A Brief History Of The Origin Of Sports
Sports (or athletic activity) is any forms of generally competitive physical activity that, through organised or casual competition, attempt to use, develop or enhance particular physical capability and skills for the purpose of gaining, maintaining or enhancing current physical strength and skill, and in some instances, spectators’ enjoyment. Some sports are so competitively intense that they may even require the intervention of professional athletes, coaches or trainers and may be regulated by governing bodies such as the Professional and Amateur Sports Councils (PASC), the UK Sports Council (USC) or the Olympic Sportsieties International (OSI). While these councils and bodies try to keep standards of play and rules of play fairly standard, any deviation from these strictures can result in sanctions being placed on the event organizers, participants, television or media companies, and anyone else who might be affected by the events, such as spectators and sponsors.
For example, professional bicycle racing is an endurance event with one group of athletes racing against all other teams of athletes from around the world, aiming to complete the distance without anything stopping them. In most cases, bicycles and racing tracks are regularly set up before the actual competition to allow the teams to get used to racing and practicing together before the actual races, and a number of ‘live’ elements also makes for interesting spectacles. However, other sports have evolved over time and adapted to new types of physical contest, including motor sports like motocross, jet skiing, karting, motocross, sailing, horse racing, gymnastics, tap-out wrestling and mixed martial arts.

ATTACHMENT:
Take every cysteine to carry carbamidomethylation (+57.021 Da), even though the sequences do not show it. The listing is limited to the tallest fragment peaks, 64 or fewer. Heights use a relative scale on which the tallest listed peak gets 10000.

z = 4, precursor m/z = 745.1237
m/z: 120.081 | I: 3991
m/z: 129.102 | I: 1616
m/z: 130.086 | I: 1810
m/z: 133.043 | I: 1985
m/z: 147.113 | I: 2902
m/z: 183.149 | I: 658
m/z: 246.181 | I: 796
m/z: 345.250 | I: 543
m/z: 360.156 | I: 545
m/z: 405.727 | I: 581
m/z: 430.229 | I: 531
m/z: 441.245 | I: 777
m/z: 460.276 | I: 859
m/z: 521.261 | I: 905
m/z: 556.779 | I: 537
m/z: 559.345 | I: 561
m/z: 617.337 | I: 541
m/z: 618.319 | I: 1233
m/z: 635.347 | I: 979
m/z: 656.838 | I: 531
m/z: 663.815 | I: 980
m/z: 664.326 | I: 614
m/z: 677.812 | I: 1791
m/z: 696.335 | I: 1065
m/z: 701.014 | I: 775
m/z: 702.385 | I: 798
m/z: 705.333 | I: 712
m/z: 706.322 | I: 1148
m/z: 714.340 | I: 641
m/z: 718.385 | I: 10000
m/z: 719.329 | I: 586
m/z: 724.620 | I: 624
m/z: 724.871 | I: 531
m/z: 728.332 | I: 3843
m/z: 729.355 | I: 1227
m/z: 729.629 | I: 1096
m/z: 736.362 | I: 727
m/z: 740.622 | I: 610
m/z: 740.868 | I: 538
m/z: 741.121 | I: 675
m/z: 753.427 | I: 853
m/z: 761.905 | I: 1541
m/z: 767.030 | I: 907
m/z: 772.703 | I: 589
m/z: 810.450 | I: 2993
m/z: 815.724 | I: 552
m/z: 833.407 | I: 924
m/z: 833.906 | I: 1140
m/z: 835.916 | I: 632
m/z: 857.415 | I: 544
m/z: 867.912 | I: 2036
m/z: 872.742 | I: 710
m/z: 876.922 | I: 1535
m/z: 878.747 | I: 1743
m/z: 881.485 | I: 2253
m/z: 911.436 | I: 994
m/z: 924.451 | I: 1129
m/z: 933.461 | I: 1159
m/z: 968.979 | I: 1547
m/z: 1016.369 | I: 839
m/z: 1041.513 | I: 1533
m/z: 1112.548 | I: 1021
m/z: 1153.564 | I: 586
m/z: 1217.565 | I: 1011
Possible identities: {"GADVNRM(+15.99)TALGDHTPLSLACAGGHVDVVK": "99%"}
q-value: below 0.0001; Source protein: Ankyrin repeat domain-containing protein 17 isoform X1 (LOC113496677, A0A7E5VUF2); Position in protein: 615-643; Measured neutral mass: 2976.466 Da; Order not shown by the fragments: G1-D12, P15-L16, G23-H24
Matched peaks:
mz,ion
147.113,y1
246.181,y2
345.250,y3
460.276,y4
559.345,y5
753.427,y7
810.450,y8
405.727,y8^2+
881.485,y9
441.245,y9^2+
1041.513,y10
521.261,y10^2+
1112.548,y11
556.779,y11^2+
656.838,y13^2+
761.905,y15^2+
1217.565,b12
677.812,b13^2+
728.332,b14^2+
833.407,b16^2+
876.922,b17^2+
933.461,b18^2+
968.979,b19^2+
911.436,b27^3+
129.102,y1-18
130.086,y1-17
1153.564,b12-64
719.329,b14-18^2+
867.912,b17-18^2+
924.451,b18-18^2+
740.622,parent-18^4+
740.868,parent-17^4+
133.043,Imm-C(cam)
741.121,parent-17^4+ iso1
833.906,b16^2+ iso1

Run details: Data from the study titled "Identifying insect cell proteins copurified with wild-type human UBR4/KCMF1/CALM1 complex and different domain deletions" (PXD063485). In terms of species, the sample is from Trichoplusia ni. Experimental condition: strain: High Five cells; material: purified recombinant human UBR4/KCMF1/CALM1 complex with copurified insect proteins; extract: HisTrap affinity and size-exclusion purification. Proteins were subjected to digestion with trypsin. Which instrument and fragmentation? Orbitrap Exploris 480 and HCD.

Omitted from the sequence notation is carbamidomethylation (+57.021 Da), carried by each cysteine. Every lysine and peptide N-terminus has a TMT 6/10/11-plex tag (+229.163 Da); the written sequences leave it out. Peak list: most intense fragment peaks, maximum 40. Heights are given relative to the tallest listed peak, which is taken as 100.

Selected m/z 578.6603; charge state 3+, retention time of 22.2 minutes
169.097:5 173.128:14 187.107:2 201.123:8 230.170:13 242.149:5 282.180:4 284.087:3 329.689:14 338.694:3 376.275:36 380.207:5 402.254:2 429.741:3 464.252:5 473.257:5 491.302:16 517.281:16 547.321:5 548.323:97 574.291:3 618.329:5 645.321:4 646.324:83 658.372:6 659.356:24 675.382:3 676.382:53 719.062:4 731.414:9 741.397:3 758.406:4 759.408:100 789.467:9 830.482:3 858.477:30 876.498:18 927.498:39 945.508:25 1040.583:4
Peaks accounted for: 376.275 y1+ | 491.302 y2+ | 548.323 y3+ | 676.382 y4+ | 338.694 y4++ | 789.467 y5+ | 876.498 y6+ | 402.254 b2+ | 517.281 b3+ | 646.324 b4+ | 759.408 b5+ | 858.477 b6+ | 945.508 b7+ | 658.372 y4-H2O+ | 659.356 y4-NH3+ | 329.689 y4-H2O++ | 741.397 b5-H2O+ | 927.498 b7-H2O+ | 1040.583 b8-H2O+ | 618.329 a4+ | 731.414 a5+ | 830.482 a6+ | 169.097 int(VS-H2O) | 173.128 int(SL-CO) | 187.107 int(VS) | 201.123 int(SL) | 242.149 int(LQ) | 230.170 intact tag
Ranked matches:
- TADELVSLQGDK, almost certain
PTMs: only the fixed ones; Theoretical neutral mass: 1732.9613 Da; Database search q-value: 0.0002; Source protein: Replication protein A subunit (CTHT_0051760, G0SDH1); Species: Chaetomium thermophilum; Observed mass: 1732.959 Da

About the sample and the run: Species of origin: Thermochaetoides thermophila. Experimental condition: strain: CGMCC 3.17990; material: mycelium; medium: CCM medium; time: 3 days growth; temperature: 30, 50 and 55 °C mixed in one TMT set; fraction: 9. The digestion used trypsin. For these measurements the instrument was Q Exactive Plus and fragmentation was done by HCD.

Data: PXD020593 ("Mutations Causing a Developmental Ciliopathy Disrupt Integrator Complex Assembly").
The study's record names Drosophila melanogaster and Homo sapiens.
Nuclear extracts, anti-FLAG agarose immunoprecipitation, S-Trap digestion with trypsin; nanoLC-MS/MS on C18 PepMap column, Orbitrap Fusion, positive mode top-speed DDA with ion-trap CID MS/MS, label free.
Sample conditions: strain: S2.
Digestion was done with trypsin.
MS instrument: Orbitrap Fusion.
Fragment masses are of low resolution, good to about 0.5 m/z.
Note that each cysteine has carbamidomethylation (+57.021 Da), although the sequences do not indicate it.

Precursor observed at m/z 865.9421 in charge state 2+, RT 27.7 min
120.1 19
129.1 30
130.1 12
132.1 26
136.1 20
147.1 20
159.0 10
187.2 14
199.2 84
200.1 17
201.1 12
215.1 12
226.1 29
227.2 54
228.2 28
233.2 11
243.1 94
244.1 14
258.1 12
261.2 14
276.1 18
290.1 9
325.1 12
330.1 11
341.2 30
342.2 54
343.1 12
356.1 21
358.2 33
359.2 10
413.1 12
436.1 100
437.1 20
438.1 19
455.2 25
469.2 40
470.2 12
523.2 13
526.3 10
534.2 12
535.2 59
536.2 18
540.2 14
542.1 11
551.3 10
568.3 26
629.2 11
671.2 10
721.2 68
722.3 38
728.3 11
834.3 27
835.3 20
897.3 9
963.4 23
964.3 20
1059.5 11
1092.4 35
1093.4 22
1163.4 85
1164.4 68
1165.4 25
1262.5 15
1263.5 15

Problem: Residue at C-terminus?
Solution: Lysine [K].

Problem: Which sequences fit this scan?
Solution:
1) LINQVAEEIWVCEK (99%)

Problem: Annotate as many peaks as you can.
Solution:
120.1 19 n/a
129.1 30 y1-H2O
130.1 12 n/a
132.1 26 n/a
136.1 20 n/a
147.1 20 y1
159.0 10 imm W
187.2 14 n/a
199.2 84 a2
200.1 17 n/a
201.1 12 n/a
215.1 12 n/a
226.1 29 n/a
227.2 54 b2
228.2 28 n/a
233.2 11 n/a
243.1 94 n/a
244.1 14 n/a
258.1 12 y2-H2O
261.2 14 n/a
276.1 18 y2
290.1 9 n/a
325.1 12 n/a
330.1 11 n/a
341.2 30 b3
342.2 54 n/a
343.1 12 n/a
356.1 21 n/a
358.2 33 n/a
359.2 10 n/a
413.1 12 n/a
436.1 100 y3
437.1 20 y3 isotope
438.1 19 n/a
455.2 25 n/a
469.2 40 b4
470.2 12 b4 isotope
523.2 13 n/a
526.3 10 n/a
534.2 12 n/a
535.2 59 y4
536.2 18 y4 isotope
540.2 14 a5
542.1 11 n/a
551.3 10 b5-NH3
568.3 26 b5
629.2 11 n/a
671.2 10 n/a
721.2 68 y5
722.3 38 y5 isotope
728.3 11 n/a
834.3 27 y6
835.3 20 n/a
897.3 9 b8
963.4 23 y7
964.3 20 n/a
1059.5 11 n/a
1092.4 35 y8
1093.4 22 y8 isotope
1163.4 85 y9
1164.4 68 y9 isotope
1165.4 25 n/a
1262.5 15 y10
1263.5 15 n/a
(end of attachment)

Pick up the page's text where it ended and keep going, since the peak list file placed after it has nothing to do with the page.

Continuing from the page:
The Olympic Games, held every four years in places like London, Rio de Janeiro and Sydney, are a significant and well-honored way for countries to show off their sports skills, with each game normally consisting of several different sports and disciplines, though often including fencing, swimming and canoeing as part of the overall competition. The games are widely regarded as a measure of the countries sporting ability and are seen to promote fair play, though some sports may be subject to extra regulation to protect the participants and the sport itself. Some sports are covered more fully than others – for example, fencing is now covered in the Olympic Games as an actual event rather than a part of a series of events.